Anandamide transport inhibition by ARN272 attenuates nausea-induced behaviour in rats, and vomiting in shrews (Suncus murinus)
- Author(s): O'Brien, LD
- Limebeer, CL
- Rock, EM
- Bottegoni, G
- Piomelli, D
- Parker, LA
- et al.
Published Web Locationhttps://doi.org/10.1111/bph.12360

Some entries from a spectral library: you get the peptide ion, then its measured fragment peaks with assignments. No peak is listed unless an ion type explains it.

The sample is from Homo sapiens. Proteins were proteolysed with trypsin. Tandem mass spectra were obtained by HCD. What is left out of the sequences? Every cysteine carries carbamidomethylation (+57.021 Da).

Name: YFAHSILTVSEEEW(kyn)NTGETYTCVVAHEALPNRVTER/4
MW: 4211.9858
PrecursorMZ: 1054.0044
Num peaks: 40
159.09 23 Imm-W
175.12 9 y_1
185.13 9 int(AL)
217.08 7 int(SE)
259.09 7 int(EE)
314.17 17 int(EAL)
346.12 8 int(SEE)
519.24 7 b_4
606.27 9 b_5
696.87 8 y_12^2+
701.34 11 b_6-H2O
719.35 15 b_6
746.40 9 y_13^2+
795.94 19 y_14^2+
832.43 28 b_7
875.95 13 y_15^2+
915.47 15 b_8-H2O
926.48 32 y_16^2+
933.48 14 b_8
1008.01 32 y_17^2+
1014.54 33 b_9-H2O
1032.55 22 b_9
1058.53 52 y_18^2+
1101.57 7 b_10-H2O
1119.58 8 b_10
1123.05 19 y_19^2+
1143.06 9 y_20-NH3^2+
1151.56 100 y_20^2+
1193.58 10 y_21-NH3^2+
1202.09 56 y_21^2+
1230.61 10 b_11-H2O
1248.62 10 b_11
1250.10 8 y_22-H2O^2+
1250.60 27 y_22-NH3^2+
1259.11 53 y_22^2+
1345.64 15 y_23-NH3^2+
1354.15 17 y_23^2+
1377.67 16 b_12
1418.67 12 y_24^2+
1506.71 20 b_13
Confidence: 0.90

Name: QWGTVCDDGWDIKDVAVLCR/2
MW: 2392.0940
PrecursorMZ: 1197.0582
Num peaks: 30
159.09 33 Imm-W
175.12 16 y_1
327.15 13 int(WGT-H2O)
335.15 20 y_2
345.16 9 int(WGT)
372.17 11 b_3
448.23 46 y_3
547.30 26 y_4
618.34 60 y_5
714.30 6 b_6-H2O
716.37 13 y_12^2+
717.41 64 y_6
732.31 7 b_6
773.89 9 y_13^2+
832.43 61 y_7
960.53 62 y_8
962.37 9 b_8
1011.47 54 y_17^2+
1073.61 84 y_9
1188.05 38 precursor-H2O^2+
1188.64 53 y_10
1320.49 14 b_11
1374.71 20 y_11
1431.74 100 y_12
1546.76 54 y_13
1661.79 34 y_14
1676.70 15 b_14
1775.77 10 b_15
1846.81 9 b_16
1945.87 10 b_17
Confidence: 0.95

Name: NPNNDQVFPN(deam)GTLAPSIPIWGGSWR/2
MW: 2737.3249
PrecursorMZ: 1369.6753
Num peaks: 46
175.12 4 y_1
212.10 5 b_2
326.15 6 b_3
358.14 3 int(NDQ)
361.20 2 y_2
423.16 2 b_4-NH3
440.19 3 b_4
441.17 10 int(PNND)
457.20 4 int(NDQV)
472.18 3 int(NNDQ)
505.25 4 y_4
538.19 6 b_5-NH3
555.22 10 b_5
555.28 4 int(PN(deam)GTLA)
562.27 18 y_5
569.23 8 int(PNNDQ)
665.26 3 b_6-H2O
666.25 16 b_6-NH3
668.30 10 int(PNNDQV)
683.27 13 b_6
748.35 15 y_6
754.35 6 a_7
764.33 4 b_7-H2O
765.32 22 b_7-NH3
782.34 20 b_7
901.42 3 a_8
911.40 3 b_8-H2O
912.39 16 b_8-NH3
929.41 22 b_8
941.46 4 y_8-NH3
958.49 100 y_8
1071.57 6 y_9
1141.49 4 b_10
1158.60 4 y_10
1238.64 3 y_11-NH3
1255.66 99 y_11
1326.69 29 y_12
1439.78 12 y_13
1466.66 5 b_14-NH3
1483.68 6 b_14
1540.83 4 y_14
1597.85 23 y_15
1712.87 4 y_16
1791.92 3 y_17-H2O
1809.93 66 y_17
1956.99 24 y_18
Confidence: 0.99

Background and Purpose To understand how anandamide transport inhibition impacts the regulation of nausea and vomiting and the receptor level mechanism of action involved. In light of recent characterization of an anandamide transporter, fatty acid amide hydrolase-1-like anandamide transporter, to provide behavioural support for anandamide cellular reuptake as a facilitated transport process. Experimental Approach The systemic administration of the anandamide transport inhibitor ARN272 ([(4-(5-(4-hydroxy-phenyl)-3,4-diaza- bicyclo[4.4.0]deca-1(6),2,4,7,9-pentaen-2-ylamino)-phenyl)-phenylamino- methanone]) was used to evaluate the prevention of LiCl-induced nausea-induced behaviour (conditioned gaping) in rats, and LiCl-induced emesis in shrews (Suncus murinus). The mechanism of how prolonging anandamide availability acts to regulate nausea in rats was explored by the antagonism of cannabinoid 1 (CB1) receptors with the systemic co-administration of SR141716. Key Results The systemic administration of ARN272 produced a dose-dependent suppression of nausea-induced conditioned gaping in rats, and produced a dose-dependent reduction of vomiting in shrews. The systemic co-administration of SR141716 with ARN272 (at 3.0 mg·kg-1) in rats produced a complete reversal of ARN272-suppressed gaping at 1.0 mg·kg-1. SR141716 alone did not differ from the vehicle solution. Conclusions and Implications These results suggest that anandamide transport inhibition by the compound ARN272 tonically activates CB1receptors and as such produces a type of indirect agonism to regulate toxin-induced nausea and vomiting. The results also provide behavioural evidence in support of a facilitated transport mechanism used in the cellular reuptake of anandamide. © 2013 The British Pharmacological Society.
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